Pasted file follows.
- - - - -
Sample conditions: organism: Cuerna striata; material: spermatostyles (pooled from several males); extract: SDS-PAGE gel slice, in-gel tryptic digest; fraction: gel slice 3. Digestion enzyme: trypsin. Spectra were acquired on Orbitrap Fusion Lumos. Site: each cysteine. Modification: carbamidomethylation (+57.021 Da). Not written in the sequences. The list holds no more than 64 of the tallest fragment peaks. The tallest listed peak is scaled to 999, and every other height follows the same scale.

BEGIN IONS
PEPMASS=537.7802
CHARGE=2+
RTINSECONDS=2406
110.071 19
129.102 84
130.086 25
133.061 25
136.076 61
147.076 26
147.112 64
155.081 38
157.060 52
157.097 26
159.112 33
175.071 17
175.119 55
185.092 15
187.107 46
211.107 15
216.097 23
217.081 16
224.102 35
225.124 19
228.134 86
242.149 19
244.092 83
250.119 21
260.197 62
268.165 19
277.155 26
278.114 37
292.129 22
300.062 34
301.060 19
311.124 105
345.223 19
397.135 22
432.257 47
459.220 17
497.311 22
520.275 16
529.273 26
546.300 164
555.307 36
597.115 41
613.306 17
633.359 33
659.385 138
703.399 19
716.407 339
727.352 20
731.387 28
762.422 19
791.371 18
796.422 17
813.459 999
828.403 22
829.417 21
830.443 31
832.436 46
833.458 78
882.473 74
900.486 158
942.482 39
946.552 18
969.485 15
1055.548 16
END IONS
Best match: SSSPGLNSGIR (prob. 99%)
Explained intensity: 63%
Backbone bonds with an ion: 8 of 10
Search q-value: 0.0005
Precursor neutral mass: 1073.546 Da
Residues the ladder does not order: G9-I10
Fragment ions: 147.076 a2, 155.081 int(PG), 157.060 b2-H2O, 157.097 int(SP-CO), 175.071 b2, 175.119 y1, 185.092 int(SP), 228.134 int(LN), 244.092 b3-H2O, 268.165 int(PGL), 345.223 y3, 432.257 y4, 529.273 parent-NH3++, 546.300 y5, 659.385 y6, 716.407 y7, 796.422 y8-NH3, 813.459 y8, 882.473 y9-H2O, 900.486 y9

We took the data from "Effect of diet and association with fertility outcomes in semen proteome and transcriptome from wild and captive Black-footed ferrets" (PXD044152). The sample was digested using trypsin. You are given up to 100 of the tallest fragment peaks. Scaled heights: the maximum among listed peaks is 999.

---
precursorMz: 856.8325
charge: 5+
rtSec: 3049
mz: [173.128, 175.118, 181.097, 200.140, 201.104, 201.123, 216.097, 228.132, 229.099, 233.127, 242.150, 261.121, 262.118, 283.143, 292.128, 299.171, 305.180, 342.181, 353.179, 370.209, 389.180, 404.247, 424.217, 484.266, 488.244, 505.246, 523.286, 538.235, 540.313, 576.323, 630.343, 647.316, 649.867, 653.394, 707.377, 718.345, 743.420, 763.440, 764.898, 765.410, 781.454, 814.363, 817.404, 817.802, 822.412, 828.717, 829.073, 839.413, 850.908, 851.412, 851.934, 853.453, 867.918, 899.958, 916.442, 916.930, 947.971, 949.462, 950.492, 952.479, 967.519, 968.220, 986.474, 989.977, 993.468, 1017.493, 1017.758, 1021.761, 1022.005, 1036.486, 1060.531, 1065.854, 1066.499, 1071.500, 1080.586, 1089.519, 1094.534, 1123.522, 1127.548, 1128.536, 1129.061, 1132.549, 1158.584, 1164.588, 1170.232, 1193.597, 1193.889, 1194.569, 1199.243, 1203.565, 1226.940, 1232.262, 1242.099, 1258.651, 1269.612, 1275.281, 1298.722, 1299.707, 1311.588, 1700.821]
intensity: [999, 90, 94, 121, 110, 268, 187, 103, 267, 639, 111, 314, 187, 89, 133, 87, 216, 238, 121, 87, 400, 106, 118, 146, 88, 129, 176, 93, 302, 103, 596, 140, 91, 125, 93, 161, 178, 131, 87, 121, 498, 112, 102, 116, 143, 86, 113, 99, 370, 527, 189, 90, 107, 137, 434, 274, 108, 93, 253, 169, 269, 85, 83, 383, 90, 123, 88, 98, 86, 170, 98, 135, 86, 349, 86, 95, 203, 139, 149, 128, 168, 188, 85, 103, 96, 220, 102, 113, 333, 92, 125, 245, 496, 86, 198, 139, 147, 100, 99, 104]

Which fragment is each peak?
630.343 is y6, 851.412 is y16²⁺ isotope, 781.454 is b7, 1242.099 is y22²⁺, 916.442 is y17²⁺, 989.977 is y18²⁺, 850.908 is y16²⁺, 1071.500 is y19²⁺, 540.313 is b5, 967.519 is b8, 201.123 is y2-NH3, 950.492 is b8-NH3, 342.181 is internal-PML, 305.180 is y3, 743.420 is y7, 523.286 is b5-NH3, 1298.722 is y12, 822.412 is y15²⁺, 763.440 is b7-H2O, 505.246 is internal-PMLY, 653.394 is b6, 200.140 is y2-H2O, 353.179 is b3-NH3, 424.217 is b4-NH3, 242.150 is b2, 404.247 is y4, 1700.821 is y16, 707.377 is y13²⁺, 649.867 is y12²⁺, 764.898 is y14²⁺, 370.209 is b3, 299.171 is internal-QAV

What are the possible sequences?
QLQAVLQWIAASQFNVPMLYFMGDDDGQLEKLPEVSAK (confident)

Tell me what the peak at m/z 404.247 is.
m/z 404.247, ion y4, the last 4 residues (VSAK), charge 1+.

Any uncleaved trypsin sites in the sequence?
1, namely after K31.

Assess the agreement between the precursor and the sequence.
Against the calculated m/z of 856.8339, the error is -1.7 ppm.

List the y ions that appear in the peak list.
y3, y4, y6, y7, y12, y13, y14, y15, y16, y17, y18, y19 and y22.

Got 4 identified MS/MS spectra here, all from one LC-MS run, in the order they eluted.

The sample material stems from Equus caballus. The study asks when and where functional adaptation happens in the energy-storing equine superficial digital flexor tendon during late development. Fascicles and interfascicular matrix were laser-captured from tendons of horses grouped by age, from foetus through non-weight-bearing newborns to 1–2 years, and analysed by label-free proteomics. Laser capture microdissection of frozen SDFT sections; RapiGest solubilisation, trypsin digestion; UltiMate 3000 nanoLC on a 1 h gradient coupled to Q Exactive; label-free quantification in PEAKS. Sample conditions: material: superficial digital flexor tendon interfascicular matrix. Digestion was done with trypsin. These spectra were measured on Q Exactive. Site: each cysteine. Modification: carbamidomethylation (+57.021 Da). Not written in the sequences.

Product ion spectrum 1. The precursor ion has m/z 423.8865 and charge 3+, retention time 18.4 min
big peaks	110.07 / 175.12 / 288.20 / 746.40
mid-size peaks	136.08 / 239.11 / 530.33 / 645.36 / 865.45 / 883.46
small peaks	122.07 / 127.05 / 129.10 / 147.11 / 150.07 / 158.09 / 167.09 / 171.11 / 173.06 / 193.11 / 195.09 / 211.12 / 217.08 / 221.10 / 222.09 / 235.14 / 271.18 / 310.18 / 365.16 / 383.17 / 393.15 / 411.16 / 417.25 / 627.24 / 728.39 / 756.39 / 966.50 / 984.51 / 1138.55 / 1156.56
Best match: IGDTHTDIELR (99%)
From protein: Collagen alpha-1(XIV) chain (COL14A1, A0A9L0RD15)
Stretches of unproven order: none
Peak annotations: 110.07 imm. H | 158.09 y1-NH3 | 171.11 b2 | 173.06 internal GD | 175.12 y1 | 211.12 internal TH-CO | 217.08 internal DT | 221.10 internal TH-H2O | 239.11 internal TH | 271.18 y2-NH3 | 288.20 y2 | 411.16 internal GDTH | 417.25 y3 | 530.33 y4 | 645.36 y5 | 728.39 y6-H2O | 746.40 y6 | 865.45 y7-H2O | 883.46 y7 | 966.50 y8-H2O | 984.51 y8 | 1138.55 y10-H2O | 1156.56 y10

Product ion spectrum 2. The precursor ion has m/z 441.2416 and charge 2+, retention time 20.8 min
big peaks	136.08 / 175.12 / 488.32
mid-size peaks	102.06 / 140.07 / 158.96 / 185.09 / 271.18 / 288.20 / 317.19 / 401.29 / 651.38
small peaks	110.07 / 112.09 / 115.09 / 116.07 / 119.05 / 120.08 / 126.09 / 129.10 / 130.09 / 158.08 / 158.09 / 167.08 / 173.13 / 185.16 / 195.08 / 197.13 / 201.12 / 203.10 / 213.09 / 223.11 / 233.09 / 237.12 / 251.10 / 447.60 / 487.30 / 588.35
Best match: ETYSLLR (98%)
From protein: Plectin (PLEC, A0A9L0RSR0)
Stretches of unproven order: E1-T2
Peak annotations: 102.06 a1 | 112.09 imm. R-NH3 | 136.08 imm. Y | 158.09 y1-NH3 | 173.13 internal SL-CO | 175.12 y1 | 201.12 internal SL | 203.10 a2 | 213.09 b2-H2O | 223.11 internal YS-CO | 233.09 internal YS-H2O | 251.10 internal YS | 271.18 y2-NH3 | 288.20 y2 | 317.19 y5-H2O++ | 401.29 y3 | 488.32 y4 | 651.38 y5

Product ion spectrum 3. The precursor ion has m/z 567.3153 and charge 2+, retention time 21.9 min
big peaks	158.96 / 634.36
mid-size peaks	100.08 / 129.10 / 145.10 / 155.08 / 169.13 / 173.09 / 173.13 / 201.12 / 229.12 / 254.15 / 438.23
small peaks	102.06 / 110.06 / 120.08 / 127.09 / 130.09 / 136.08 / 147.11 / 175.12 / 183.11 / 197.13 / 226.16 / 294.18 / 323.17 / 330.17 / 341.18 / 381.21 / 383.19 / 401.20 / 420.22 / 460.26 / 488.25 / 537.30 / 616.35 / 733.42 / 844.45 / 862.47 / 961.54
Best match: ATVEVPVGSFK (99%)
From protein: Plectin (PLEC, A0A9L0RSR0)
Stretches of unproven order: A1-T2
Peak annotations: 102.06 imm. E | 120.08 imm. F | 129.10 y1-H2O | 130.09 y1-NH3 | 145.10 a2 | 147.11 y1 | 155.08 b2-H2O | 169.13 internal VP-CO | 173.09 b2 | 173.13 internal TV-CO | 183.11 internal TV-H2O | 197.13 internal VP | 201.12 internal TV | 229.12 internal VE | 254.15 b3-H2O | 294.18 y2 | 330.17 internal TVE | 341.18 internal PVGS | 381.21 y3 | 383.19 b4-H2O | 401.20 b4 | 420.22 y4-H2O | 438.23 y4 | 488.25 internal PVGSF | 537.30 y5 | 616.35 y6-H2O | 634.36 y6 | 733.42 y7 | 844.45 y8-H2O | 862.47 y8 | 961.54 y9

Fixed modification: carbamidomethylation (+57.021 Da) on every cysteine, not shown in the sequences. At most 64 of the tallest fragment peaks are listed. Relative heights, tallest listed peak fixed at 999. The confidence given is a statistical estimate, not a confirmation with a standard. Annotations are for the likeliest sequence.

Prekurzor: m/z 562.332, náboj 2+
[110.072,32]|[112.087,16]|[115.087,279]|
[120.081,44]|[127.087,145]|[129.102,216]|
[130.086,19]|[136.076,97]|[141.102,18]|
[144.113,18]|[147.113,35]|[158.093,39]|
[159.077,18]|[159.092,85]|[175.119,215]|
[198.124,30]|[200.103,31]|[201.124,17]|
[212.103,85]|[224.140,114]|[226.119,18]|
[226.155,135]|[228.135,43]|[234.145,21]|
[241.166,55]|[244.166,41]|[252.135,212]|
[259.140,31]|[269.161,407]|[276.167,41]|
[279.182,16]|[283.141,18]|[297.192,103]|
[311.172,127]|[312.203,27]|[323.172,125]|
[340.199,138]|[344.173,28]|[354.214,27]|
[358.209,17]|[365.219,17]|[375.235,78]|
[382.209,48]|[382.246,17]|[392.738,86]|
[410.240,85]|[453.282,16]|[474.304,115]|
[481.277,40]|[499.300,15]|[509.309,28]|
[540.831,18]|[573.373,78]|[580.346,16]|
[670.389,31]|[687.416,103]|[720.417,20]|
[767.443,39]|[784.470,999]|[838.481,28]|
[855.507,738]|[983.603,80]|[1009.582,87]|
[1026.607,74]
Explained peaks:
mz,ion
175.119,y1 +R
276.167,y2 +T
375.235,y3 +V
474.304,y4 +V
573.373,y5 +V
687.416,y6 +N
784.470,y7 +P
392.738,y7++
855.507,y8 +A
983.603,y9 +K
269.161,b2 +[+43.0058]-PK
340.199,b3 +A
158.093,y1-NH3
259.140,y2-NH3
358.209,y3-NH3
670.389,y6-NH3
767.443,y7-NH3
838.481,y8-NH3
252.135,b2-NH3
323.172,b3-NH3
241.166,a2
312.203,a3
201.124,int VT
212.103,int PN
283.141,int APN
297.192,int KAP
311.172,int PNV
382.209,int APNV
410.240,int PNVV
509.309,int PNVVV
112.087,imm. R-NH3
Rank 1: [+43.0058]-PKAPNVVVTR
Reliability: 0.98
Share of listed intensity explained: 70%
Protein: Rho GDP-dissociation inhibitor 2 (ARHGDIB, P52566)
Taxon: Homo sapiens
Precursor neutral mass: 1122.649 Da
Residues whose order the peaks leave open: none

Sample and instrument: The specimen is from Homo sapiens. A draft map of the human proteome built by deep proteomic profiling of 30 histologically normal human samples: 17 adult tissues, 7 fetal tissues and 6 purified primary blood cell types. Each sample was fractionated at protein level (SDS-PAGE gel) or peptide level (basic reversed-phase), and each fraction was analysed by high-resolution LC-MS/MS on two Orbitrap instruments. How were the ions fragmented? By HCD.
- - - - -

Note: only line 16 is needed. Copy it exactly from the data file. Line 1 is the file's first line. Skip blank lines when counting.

159.112 33